Have you wondered what happens when the court orders a motorist to pay a victim compensation for a driving accident? Recently, Malta’s courts ordered a motorist and their insurer to pay €323,944 in damages to the heirs of a pedestrian who was killed in an accident. This incident sparked many questions about who is ultimately responsible for compensating the victim’s family.
Does the motorist pay or does the insurer always pay? Furthermore, does the insurer recover the funds lost from the motorist who caused the accident? What if the motorist doesn’t even have insurance, what happens then? The answers are not exactly black and white.
This newsroom reached out to the Malta Insurance Association (MIA) to have a better understanding of what happens when a motorist, both insured and uninsured, is court-ordered to pay compensation.
Director General of the MIA, Adrian J Galea explained that, “the way insurance works means that the premiums of the many, pay for the claims of the few.”
Taking out third-party liability insurance is mandatory for all motorists in Malta. This is to ensure that, when a court orders a motorist who caused an accident to pay the victim/s or their heirs, the insurance company pays the claim.
The system is as such to ensure that the victim/their heirs are not dependent on the financial situation of the driver responsible for the crime.
Ultimately, compensation to the victim is hardly ever paid out by the driver, but by their insurance company. Every motorist policyholder pays premiums on their insurance, and that money is used by the company to pay compensation.
“This is what many people fail to understand, that a reduction in the number of accidents and the consequent damage, injuries, and fatalities, effects their pockets in a direct way. It is of course more important to protect people’s lives and health but there are also financial consequences,” explained Mr Galea.
What if the motorist is uninsured?
Mr Galea explained that if there is no insurance policy in force at all at the time of the accident, the compensation is paid out by the Protection and Compensation Fund (PCF). This fund is fully financed by motor insurers. In other words, part of each premium paid by motorist policyholders goes also towards this fund.
This is also the case when there is a hit-and-run accident, since the responsible individual would not have been traced, the PCF also compensates those harmed.
What if the motorist is insured but excludes certain kinds of incidents?
Mr Galea made it clear that, if there is an insurance policy in force but it has exclusions for certain cases, the law still obliges the insurance company to pay the compensation by the court. However, the insurer has the right to recover the amount it paid from the responsible driver and/or policyholder (who may not necessarily be the driver at the time of the accident but could be the owner of the vehicle) who allowed the driver to use their vehicle knowing they were uninsured.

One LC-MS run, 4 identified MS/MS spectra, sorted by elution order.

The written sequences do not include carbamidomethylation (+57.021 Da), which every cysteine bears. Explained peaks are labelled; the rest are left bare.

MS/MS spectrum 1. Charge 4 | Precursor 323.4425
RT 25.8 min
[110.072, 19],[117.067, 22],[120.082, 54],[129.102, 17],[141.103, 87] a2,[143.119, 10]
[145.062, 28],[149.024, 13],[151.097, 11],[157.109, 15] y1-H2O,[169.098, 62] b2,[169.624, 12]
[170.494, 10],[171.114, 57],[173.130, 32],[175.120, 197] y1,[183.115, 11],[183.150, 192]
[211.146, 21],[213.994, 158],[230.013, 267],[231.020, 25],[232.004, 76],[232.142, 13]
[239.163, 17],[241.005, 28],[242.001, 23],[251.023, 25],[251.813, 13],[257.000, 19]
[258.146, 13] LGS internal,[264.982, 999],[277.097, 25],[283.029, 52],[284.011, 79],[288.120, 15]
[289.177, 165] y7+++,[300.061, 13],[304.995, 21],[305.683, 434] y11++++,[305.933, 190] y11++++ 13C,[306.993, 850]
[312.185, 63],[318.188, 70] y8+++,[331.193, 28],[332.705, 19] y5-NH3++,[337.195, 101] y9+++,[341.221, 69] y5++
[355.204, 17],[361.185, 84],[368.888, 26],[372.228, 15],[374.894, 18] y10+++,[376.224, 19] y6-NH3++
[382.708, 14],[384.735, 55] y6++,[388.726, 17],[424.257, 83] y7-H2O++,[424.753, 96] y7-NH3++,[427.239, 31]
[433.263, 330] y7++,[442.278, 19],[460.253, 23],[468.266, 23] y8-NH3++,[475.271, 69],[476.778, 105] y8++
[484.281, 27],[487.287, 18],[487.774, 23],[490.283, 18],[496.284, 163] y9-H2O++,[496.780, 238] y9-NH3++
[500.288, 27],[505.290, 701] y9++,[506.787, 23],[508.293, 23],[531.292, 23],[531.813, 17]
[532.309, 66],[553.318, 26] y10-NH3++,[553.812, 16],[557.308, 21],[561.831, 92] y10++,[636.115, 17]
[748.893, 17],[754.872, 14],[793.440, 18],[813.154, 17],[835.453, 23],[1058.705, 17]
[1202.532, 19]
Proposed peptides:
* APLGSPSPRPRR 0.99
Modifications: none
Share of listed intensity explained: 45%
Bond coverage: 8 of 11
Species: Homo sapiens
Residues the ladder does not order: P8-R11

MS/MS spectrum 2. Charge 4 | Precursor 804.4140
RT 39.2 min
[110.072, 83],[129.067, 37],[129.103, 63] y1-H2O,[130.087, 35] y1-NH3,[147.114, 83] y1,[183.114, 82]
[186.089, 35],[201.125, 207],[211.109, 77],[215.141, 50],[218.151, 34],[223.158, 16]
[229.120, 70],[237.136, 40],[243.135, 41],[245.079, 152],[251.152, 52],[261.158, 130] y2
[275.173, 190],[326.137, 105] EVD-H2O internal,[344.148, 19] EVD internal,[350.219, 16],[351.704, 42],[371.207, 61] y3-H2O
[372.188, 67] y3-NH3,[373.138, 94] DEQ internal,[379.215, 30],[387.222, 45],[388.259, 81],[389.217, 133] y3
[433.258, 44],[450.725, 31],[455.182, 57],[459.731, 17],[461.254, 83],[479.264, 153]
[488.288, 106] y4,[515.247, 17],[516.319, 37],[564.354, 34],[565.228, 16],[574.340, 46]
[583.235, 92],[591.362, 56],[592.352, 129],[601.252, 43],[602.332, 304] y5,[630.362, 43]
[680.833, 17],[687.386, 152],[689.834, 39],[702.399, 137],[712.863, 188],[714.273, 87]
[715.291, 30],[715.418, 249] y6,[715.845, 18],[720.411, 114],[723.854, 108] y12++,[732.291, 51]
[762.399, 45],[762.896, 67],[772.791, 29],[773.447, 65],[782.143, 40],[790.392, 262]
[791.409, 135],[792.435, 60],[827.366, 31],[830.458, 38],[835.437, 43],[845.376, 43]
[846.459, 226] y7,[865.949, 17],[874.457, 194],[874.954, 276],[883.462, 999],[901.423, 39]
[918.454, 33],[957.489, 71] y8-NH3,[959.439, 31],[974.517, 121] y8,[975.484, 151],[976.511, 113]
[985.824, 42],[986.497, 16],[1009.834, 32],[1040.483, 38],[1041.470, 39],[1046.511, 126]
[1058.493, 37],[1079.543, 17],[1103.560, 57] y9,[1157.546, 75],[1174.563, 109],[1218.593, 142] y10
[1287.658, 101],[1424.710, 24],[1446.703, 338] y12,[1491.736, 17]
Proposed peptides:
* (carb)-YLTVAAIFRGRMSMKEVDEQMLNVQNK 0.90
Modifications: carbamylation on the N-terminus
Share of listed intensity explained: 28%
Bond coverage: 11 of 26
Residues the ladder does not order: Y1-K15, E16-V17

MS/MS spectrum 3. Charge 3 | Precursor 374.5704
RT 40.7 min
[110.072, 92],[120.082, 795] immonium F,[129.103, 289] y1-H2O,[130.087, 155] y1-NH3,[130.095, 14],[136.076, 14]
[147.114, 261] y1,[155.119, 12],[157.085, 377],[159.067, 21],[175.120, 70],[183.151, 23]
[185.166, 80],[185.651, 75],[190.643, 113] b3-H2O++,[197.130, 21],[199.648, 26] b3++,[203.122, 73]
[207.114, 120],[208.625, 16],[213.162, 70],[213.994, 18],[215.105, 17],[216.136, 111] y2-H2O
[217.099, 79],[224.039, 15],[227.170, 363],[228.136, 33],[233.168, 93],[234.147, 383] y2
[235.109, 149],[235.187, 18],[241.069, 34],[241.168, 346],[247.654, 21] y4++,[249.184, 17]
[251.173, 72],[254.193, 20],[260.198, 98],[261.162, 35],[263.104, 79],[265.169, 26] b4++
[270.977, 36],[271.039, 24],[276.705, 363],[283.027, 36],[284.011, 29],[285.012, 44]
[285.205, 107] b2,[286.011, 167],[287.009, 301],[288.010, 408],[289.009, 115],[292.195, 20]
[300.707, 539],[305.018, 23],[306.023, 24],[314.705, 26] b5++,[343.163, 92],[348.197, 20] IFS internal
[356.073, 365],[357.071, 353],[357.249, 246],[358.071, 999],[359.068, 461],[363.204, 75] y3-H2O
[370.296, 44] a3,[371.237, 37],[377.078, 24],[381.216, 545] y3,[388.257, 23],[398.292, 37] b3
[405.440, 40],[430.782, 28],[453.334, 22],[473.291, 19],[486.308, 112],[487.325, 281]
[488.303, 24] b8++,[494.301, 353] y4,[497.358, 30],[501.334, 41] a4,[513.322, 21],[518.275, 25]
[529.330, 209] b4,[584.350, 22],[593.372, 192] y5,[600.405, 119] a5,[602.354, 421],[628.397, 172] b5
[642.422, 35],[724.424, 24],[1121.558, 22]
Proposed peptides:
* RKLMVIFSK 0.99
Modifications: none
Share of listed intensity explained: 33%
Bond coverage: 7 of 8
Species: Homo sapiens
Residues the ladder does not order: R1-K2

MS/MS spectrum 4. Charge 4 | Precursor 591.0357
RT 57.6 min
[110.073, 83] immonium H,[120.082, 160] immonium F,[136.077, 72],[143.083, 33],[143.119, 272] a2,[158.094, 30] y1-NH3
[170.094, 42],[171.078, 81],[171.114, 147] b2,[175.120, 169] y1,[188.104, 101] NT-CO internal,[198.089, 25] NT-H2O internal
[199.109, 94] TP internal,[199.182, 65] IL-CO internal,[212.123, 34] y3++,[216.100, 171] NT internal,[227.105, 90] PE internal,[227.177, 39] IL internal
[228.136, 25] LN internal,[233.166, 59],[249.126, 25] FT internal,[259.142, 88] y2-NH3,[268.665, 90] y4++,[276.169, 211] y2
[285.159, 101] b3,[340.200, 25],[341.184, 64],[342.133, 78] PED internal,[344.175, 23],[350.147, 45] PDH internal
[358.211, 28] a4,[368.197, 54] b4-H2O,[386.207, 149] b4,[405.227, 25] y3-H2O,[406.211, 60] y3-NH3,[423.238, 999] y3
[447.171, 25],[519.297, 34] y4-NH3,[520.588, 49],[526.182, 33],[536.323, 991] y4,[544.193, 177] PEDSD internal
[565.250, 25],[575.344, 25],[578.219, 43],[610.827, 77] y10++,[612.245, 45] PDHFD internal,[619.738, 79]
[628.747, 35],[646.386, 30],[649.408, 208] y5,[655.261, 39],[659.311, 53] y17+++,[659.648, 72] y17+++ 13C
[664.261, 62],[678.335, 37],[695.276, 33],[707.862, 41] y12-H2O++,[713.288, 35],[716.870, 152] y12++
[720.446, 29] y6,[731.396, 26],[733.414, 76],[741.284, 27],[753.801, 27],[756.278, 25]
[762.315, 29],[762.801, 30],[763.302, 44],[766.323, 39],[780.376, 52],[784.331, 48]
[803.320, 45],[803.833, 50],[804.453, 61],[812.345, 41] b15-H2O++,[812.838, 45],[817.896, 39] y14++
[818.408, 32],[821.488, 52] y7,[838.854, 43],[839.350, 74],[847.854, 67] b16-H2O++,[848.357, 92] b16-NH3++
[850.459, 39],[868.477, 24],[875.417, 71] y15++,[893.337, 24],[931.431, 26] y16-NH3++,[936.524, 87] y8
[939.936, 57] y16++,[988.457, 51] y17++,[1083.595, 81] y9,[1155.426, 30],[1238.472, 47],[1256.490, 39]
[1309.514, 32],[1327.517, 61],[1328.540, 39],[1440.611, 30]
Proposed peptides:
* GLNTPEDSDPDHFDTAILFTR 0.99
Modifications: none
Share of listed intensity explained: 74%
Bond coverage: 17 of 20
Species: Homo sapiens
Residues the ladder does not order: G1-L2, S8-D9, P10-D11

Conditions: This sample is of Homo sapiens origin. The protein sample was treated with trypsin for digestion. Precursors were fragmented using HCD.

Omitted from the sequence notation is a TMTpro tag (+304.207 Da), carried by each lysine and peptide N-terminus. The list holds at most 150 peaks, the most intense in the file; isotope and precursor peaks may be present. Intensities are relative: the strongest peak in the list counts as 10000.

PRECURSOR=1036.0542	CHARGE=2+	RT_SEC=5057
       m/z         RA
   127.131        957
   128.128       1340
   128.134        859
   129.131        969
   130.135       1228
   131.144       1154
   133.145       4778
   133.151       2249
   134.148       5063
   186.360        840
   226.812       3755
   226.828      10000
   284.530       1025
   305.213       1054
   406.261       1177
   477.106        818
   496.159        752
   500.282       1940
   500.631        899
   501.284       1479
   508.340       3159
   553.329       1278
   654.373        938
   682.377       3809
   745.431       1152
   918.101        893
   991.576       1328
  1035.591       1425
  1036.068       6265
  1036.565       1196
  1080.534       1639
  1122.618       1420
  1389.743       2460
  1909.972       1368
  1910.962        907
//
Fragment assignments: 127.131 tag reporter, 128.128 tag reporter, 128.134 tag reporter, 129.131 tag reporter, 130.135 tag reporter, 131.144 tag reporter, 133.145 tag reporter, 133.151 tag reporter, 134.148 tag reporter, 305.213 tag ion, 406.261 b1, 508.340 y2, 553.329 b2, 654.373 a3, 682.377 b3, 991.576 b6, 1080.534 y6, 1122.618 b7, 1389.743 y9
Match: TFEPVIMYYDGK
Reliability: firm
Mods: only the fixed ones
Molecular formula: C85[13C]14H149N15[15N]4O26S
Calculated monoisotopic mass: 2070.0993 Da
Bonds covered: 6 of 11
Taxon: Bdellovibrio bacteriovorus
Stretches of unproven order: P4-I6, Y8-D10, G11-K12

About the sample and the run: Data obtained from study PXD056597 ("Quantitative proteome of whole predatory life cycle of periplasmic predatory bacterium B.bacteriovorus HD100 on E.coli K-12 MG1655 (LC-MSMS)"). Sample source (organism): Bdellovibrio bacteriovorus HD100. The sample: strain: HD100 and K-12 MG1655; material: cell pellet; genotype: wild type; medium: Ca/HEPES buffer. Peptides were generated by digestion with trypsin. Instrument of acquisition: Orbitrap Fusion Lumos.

There is also a policy condition that grants the insurer the right to recover the compensation in specific cases. An example of such a case is if the driver was under the influence of substances (drugs or alcohol), was not authorised to drive the vehicle (not licensed) or if it was used for another purpose that it was not insured for.
“The insurance company only has the right to recover the amount paid as compensation from the driver and/or vehicle owner where there is a clear breach of a policy term or condition,” emphasised Mr Galea. These cases are in the minority, and even where that right exists insurers find that in practice, in many cases, they are unable to effectively exercise it as the responsible person would not have the financial means to pay back an amount typically running in the hundreds of thousands of Euros, if not more.
The legal process in simple terms
Mr Galea explained that there is of course a clearly defined legal procedure to be followed.
In practice, those responsible for causing serious accidents rarely have to pay the financial price, even when they were in breach of both the law, and also the insurance policy’s terms and conditions.
“Ultimately, the cost is borne by all those who purchase motor insurance,” reminded Mr Galea.
Besides compensation, what else happens to those responsible for causing the accident?
The perpetrators should technically be punished by the criminal court if enough evidence is presented by the prosecution to prove their guilt beyond a reasonable doubt, said Mr Galea.
“If one follows judgements given in such cases one finds many instances where the evidence turns out to have been insufficient, and also some cases where the perpetrator gets away lightly because of some legal technical issue,” he added.
What if the victim of the accident is partially responsible for it?
There are cases where the victim bears some of the blame in a motoring accident. Mr Galea explained what happens in such an event, “if the court decides that this was the case, for instance where the victim was, say, equally at fault, the amount of compensation is reduced by the percentage of fault.”
Solutions proposed by the Malta Insurance Association
“Our association, for instance, has long been advocating the need that alcohol tests should be mandatory for drivers involved in serious accidents, and that this process should not be hampered by unnecessary legal restrictions,” exclaimed Mr Galea, “only in this way can those who abuse and drive when under the influence are made to suffer the consequences of their actions.”
Mr Galea believes many drivers will be deterred from taking the risk of drinking and driving when this happens. “Having higher court awards being paid out does not really address this issue,” he concluded.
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